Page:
The County Commissioners adopted procedures yesterday that will allow development to proceed in accordance with Carroll's recently adopted residential growth control law.
"Everybody now knows what the rules of the game are," county planning director Philip J. Rovang said after the procedures became official yesterday. "People can make significant decisions about their land, and about lending and borrowing money, with the certainty that the rules won't change halfway down the pipeline."
Yesterday's vote by County Commissioners W. Benjamin Brown and Donald I. Dell means that the county's new growth control law "is fully implemented as of today," Rovang said.
The commissioners' action ended a process begun eight years ago under public works director J. Michael Evans, "who deserves a lot of the credit," Rovang said.
The result is "a far better product" than a mere adequate facilities law, Rovang said. "What is so powerful about this ordinance is that it has accountability built into it for the county's elected officials, the planning commission and the county staff. They are all committed to identify adequate facilities based on clearly defined thresholds established in conjunction with citizen groups."
Further, the law requires the county to eliminate inadequacies in roads, schools and public services "as soon as possible," he said.
"It's clearly an ordinance of compromise," Rovang said. "No one gets all that they want."
The law, for example, "does not stop development cold in its tracks, but in fact allows a certain level to occur even where there are inadequacies," he said.
That was not the case during the past two years when residential development slowed almost to a halt.
Builders, developers and lenders complained that uncertainty was the rule rather than the exception. The county's residential subdivision process was so unpredictable, they said, that no one knew whether developers would be allowed to finish projects they had started.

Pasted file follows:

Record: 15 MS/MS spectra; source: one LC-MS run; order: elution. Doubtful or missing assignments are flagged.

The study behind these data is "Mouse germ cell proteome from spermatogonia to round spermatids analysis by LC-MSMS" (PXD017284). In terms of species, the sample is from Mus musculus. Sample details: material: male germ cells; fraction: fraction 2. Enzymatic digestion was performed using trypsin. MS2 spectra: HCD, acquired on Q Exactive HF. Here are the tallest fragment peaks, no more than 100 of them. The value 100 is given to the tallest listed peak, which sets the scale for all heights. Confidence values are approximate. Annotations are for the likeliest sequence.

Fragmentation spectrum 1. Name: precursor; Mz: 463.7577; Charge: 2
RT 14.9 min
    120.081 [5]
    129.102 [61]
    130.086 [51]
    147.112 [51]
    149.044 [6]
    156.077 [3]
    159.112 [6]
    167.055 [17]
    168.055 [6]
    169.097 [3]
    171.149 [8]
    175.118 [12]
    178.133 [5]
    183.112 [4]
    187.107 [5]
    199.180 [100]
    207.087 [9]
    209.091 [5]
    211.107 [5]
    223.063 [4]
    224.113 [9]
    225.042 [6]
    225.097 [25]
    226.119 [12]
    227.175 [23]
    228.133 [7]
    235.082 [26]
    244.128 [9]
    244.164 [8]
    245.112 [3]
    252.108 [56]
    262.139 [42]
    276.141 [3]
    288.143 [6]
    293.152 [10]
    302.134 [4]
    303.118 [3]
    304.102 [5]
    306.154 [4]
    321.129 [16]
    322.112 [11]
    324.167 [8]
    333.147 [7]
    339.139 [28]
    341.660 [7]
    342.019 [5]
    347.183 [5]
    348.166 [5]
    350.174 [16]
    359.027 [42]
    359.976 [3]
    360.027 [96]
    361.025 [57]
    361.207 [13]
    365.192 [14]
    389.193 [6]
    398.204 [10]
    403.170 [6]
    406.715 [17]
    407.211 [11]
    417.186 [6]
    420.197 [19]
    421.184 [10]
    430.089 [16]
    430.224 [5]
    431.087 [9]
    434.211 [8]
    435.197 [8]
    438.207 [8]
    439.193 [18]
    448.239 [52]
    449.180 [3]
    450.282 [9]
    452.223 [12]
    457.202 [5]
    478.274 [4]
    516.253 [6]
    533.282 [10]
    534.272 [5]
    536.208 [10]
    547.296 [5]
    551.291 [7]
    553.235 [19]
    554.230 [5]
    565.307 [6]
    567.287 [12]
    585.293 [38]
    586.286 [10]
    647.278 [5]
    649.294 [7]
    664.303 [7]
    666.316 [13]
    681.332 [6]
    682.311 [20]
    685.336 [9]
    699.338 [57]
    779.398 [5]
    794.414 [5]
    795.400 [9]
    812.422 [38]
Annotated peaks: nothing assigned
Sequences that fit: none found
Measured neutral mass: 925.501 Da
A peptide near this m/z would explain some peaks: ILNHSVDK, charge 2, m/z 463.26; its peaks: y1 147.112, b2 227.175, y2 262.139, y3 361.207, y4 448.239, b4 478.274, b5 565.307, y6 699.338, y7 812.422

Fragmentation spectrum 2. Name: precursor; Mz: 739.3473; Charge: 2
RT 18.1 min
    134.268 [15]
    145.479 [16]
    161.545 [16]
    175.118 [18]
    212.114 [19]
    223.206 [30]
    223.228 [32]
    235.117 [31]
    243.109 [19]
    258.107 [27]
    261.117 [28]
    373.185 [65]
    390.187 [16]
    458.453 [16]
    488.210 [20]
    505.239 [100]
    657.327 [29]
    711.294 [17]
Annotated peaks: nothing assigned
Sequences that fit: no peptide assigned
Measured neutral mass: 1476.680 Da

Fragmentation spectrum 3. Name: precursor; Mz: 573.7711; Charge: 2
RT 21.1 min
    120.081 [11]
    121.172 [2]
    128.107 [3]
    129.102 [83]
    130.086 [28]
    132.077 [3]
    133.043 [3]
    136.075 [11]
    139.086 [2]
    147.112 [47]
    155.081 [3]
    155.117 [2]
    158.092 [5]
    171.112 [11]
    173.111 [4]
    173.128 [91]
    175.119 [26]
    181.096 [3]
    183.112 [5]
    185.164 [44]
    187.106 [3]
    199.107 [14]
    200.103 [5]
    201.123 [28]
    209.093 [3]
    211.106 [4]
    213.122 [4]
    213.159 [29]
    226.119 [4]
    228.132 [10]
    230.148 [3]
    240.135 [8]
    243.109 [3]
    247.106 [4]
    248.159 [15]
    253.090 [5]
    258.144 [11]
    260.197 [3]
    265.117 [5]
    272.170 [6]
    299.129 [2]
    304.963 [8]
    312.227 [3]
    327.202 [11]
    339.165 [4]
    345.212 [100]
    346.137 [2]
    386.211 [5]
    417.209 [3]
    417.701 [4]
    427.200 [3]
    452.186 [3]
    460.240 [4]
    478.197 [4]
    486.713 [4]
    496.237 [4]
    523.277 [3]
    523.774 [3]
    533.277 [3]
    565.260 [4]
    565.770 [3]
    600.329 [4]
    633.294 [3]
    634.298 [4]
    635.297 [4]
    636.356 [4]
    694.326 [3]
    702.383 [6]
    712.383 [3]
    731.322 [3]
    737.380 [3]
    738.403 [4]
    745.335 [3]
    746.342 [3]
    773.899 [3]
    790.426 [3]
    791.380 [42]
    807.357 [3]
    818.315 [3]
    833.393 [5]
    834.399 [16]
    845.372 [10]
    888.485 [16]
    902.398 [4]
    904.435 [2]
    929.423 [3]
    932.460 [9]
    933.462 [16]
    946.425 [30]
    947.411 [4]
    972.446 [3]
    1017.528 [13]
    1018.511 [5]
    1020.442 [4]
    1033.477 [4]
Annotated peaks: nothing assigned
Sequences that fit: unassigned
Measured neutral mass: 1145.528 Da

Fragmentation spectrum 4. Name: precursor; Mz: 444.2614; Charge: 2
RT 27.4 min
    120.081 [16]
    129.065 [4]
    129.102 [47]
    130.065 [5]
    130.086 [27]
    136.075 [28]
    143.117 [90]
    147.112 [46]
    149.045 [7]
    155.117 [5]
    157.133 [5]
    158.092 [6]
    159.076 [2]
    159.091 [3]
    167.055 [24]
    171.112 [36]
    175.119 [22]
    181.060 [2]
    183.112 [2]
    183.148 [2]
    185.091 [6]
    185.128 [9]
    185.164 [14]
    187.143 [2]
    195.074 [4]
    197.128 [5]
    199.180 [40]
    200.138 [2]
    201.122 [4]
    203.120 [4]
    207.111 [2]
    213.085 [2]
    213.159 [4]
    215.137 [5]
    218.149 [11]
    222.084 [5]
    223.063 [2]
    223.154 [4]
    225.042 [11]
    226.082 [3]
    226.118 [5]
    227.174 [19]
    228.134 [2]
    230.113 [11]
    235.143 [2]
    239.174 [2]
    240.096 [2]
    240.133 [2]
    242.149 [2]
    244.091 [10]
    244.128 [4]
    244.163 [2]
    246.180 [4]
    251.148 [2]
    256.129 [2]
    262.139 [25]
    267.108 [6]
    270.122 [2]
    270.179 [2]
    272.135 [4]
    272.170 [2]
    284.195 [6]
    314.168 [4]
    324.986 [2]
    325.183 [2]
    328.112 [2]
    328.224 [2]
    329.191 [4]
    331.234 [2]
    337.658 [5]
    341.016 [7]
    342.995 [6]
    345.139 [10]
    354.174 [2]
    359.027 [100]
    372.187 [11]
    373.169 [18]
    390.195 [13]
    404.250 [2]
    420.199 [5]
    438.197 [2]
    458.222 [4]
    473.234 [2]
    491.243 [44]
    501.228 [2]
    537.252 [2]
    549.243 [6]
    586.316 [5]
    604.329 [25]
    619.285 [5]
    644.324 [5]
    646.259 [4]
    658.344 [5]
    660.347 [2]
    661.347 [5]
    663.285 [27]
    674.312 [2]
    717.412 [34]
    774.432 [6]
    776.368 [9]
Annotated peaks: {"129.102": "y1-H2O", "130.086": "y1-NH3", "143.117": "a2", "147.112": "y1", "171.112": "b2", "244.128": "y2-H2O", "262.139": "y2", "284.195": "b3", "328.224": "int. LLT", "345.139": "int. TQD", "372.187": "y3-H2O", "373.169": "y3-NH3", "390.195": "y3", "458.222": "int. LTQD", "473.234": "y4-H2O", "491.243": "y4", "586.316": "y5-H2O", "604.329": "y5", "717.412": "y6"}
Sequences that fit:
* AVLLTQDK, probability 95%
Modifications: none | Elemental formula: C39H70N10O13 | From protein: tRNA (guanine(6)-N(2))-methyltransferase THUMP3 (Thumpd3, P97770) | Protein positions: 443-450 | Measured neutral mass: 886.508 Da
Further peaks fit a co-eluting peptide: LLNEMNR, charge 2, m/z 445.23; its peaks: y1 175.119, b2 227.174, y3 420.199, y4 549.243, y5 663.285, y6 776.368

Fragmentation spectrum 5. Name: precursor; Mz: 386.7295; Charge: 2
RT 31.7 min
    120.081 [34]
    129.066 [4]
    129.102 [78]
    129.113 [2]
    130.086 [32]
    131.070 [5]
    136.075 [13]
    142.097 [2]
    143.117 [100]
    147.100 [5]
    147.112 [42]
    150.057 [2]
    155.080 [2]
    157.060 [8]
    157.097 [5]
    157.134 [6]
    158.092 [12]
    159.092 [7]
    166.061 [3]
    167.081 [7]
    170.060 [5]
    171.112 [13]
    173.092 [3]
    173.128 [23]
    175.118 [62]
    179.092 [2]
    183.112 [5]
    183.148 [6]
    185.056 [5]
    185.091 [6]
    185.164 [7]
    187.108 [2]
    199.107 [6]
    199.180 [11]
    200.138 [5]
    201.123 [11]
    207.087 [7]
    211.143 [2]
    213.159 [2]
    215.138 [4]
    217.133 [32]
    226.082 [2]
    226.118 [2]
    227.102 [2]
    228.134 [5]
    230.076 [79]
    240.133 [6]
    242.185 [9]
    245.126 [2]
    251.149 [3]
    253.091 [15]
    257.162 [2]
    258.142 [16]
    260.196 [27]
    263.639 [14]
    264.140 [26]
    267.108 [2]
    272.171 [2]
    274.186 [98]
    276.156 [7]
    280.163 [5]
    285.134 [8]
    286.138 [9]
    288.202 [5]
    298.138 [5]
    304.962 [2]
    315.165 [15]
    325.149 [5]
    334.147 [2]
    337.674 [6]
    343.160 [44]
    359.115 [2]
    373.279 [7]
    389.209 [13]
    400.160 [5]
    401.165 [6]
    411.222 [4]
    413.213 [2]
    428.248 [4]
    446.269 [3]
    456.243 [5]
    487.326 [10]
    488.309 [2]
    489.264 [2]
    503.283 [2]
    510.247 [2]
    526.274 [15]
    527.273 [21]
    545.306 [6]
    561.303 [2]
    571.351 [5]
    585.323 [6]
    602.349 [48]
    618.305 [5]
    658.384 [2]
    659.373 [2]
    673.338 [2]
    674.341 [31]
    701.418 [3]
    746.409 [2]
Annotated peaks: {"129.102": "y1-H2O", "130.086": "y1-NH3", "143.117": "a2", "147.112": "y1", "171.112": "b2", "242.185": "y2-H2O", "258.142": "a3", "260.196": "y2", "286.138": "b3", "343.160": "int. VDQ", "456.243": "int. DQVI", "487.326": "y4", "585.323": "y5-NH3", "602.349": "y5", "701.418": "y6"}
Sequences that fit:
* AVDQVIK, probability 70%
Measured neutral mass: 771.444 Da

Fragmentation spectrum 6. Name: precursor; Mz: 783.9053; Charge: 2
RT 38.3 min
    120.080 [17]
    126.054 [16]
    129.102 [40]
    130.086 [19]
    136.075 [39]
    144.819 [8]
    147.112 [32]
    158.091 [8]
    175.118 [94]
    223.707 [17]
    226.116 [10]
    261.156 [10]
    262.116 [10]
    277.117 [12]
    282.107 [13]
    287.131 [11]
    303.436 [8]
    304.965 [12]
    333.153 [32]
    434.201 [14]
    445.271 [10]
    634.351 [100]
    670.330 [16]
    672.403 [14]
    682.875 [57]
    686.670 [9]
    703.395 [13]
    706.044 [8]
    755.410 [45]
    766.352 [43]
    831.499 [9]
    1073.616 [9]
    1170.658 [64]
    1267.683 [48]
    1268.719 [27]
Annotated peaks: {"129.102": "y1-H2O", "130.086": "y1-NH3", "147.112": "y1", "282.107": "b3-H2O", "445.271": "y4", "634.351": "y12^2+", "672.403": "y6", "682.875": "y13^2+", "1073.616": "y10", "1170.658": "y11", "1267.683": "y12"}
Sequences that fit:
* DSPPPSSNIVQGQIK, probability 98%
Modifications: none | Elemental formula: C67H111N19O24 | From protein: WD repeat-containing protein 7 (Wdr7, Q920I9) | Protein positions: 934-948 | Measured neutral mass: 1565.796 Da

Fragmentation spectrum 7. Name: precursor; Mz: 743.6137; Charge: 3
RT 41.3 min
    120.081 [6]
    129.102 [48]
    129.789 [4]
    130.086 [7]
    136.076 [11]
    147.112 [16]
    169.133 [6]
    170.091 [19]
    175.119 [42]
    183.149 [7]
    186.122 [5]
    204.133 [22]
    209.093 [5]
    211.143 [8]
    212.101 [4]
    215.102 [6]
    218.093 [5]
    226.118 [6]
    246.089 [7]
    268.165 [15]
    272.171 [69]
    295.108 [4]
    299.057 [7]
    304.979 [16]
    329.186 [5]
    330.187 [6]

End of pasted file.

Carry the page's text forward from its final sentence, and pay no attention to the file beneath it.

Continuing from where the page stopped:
Those who felt the planning commission treated them unfairly by stopping their plans appealed to the county Board of Zoning Appeals, which, more often than not, overturned planning commission decisions.
The planning commission sued when its decisions were overturned, and developers sued when they were not.
Thirteen cases were still in various stages in the courts when the commissioners enacted a growth control law March 5.
The planning commission dropped all but one of those cases when developers agreed to be governed by the terms of the county's new growth control law, which limits residential development to 6,000 lots a year and gives the commissioners power to direct housing developments to areas where schools, roads and public services are adequate and restrict it elsewhere.
The procedures approved yesterday guarantee that the developers who ended up in court will be the first to receive housing allocations under the new growth bill. Five have already applied for those allocations, and the others have been asked to reserve their allocations by April 30.
The guarantee does not apply to a Pikesville-based developer wanting to finish a 101-lot subdivision in Westminster, Rovang said, because the developer is seeking damages from the county.
The planning commission voted to drop the case if the developer agreed not to seek damages. Should that happen, the developer would receive the same guarantee as the developers in the other court cases, Rovang said.
As a result of yesterday's action, the planning commission can now devote its time "to deciding central planning issues," Rovang said.
Pub Date: 4/03/98